MOORE, Okla. —
President Barack Obama on Sunday visited tornado-devastated Moore, Okla., consoling people staggered by the loss of life and property and promising that the government will be behind them "every step of the way."
"I'm just a messenger here," the president said, offering moral and monetary support to the Oklahoma City suburb where 24 people, including 10 children, were killed last Monday afternoon when the EF5 tornado struck.
Standing with Gov. Mary Fallin and other state and federal officials, Obama noted the substantial rebuilding job ahead and said "our hearts go out to you."
"This is a strong community with strong character," he said. "There's no doubt they will bounce back. But they need help."
Obama urged the American people to make contributions as well, noting the loss of some 1,200 home and saying the damage was "pretty hard to comprehend."
Shortly after his arrival on a partly cloudy day, Obama road past grassy fields strewn with scattered debris, witnessing devastation so awesome that it appeared as if garbage had literally rained from the sky. His first stop was the demolished site of the Plaza Towers Elementary School, where seven students were killed when the tornado turned the one-story building into a heap of bricks, broken concrete and twisted metal.
The White House said that FEMA has already provided $57 million in rebates and incentives to help build about 12,000 storm shelters in Oklahoma. "These storm shelters can be the difference between life and death," presidential spokesman Josh Earnest told reporters accompanying Obama to Oklahoma on Air Force One.
Obama walked along Eagle Drive, with the demolished school on his left and on his right, homes reduced as far as the eye could see to piles of rubble. Vehicles were turned upside down and toys like doll carriages and children's books were strewn with furniture and ripped out wall insulation.
"I know this is tough," he told one school official.
He met the Lewis family, who lost their home behind the school, telling them the important thing is they survived and could replace their things.
"What a mess," he told their son Zack, a third grader at the shattered school. Zack's father, Scott, ran into the school just before the storm hit and ran with his terrified son back to their home's storm shelter.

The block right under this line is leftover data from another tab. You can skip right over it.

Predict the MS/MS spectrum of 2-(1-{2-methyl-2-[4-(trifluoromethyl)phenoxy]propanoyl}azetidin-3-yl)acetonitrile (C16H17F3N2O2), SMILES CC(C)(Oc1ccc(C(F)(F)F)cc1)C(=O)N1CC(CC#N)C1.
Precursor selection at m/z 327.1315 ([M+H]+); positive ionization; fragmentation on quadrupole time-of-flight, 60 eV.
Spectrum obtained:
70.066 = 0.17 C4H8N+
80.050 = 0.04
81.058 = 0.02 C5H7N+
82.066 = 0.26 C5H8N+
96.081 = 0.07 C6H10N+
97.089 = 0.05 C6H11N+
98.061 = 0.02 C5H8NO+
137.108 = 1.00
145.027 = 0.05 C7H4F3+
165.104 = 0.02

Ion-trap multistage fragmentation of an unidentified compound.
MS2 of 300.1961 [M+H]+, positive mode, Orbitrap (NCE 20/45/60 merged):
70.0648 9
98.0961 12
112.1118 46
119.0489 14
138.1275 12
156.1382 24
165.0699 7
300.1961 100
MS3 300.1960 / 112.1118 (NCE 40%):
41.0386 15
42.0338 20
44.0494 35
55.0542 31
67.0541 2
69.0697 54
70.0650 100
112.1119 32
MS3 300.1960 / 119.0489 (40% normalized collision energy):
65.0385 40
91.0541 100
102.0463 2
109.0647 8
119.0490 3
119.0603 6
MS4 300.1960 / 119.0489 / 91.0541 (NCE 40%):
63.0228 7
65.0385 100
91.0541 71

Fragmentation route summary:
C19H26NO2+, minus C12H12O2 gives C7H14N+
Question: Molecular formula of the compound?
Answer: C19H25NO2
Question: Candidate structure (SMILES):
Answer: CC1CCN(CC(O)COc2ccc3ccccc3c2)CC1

"You've got some story to tell," Obama told the boy. "This is something you'll remember all your life."
For Obama, Sunday's visit had a familiar ring.
Only five months into his second term, he has traveled as president over the last several years to the northeast to console people in the wake of the Boston Marathon bombing and visited Connecticut and Arizona to comfort people traumatized by shooting rampages. He also has undertaken his consoler-in-chief role at the site of plant explosions and mine disasters, not to mention last year's visit to support Jersey Shore people affected by Superstorm Sandy.
On Sunday, Obama flew from Washington to Tinker Air Force Base and shook hands as soon as he descended the stairs. Fallin, the first to greet the president, had said earlier that she appreciated the visit, but the that her state also needs quick action from the Federal Emergency Management Agency.
The Republican governor said so far, the agency has done a great job of speeding relief and cash assistance to affected families, but said she's concerned about the long run.
"There's going to come a time when there's going to be a tremendous amount of need once we begin the debris clearing, which we already have, but really get it cleared off to where we need to start rebuilding these homes, rebuilding these businesses," she said on CBS' "Face the Nation." ''And we know at different times in the past, money hasn't come always as quickly as it should."
Earnest said Obama wanted to make the trip to offer condolences and reiterate his and the nation's commitment to rebuild.
"This is the greatest nation on Earth, and we're going to dedicate this nation's time, attention, resources and expertise to help our people in their time of urgent crisis," the spokesman said.
Earnest also touted the federal contributions so far, including Obama's signing of a disaster declaration within hours of the storm to speed aid from the Federal Emergency Management Agency. Earnest said that 450 FEMA personnel were working on the ground in Oklahoma and have delivered 43,000 meals, 150,000 liters of water and thousands of cots, blankets and tarps. He said 4,200 people have applied for disaster assistance, and $3.4 million in payments have been approved.
Fallin said the money is particularly vital for the victims. "A lot of people lose their checkbooks, they lose their credit cards, they lose their driver's license, their birth certificates, their insurance papers, they lose everything, and they have no cash. And some of the banks were even hit, the ATM machines, so people need cash to get immediate needs," she said on CBS.
Among the tornado victims were 10 children, including two sisters pulled by the strong winds out of their mother's grasp, an infant who died along with his mother trying to ride out the storm in a convenience store and seven students at Plaza Towers. Many students were pulled from the rubble after the school was destroyed.